Eventually it’s time to force the boards in place. Here I have one butted up to the other front stile. Because of the tongue & groove, you have to tip them in and press down in the middle of these two to get them in place.

filling in the spaces

I got them all in and then ran out of light. Next they get pilot holes and nailed down into the rails. Then I’ll be able to tip it over and show you underneath. Another time…

ran out of light

(pt 25 Essex County cupboard project 2021)

Cupboard assembly; part-something-or-other

Tab A into slot B

The upper and lower cases are fully assembled, but not connected. That comes later. Here’s what’s happened lately. I forget which came first. Let’s say it was the lower case. That might be right. In all the test-fits I must have tried about every way to put this together. I finally decided to make it simple. After the main body of it was pinned (a couple of weeks ago) what remained was the upper and lower drawer frames, connected by the turned pillars. Previously I had pictured this as a full unit. But what I finally did was attach the upper drawer’s stiles and rails – then insert the pillars and the shelf they sit in/on – then knock on the bottom drawer frame – that’s what’s happening in the photo below. To make that happen, I trimmed the bottom tenons on the pillars so they just engage the shelf and not those lower stiles. It still works – they’re trapped now.

final assembly

Before the lower case’s top can be pinned on, the soffit needs to be installed. It is a narrow thin piece of oak about 40″ long x 5″ wide. Sits on top of the rail above the recessed drawers and is beveled to fit into a groove in the overhanging lower rail of the top drawer. Then I’ll nail it down to the recessed rail. The one in the photo below is a reject. It’s actually twice-rejected. It was the shelf under the pillars – but it got too thin at one end and there was a gap between the pillar and shelf. So I replaced it, thinking I could make the soffit from it. But the holes for the pillars’ tenons show – so one of tomorrow’s tasks is to rive and plane a thin clapboard-like piece of oak to be the actual soffit.


Here’s where you see the soffit, when you drop something on the floor and happen to look up under the top drawer.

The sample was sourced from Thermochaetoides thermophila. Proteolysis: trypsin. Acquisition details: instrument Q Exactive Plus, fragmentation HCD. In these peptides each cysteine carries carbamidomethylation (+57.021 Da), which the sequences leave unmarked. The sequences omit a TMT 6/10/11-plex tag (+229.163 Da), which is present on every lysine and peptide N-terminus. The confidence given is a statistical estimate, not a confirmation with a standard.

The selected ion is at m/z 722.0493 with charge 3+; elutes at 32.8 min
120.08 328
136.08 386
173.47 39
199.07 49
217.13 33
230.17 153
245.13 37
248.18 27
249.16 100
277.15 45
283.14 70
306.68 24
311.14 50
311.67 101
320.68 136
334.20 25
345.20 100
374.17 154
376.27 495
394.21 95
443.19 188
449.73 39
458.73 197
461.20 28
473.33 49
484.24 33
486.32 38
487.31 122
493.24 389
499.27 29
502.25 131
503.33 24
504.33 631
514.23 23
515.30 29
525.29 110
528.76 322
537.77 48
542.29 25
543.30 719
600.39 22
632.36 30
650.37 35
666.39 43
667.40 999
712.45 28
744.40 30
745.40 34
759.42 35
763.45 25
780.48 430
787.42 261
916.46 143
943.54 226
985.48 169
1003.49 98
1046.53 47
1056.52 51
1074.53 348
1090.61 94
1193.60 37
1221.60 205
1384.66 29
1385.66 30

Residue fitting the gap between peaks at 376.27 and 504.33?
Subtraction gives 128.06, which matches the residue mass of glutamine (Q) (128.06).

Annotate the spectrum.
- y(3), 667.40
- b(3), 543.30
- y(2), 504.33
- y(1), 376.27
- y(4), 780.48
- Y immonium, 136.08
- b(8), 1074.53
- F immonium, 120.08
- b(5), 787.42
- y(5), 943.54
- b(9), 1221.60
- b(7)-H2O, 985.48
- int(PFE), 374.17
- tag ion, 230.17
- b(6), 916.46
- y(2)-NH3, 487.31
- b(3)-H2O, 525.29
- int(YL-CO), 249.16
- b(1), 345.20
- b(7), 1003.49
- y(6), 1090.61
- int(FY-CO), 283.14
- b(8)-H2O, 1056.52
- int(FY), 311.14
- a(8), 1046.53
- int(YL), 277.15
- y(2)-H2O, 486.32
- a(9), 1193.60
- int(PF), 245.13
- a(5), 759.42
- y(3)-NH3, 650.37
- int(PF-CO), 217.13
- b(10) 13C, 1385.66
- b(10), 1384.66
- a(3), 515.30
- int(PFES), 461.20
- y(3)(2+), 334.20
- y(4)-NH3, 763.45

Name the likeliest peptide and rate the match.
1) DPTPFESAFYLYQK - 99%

soffit above carved drawer

The upper case had fewer wrinkles. First I had to check my 20-yr-old notes for the tenon on the bottom of the rear stiles. 1/2″, set back 1/2″.

I knew what I needed then

I left that joint til assembly so it didn’t get knocked about in the shop. It’s only 3/4″ long, my notes weren’t perfect, they left that bit out. But it only needs to fit into the top boards of the lower case to keep the upper case from shifting about.

stub tenon

Then putting together the oddball shape. I pinned an oak strip to the bench to shove the case against to bring it together.

get in there

Then pinning the joints.

pinning the back joints

I started putting the oak floor boards in the upper case, but I don’t see any photos of it. So I’ll add “shoot floor” to the list.

(pt 24 Essex County cupboard project 2021)

a carving video, Maureen’s Etsy shop and more

Maureen’s silk scarf

I’ll start with Maureen’s stuff. While I’m poking around in the shop, she’s in the house home-schooling the kids, running the kitchen AND creating various textile things in her spare time. Many of you have already been to her Etsy site and we’re very grateful. For those who are new – here’s the link if you’d like to have a look.

eco printed cards

The cupboard – it’s moving right along now, there’s no turning back. I haven’t posted much about it for a couple of reasons. Mostly it’s because the steps happening now are all jumbled – a little painting here and there, some fussing with the fit of drawers, then making a couple of moldings. The other reason is the color. The plan is to make the cupboard look like it’s not brand-new. The moldings and turnings are simple, they’re black. Linseed oil, black pigment and Japan drier.

blue tape, milk paint – what’s next?

The oak now has step 1 in its coloring – a very thin wash of milk paint (not a 17th-century method…) that looks awful until I then add a coating of linseed oil over it. But that doesn’t happen until the moldings and turnings are ALL applied. So for the time being, it looks like mud. But today or tomorrow I plan on assembling the upper case – that’ll be a big job so it will get a blog post all its own.

Next up this morning – We finished another carving video to go with set # 2 of the drawings.

carved rosettes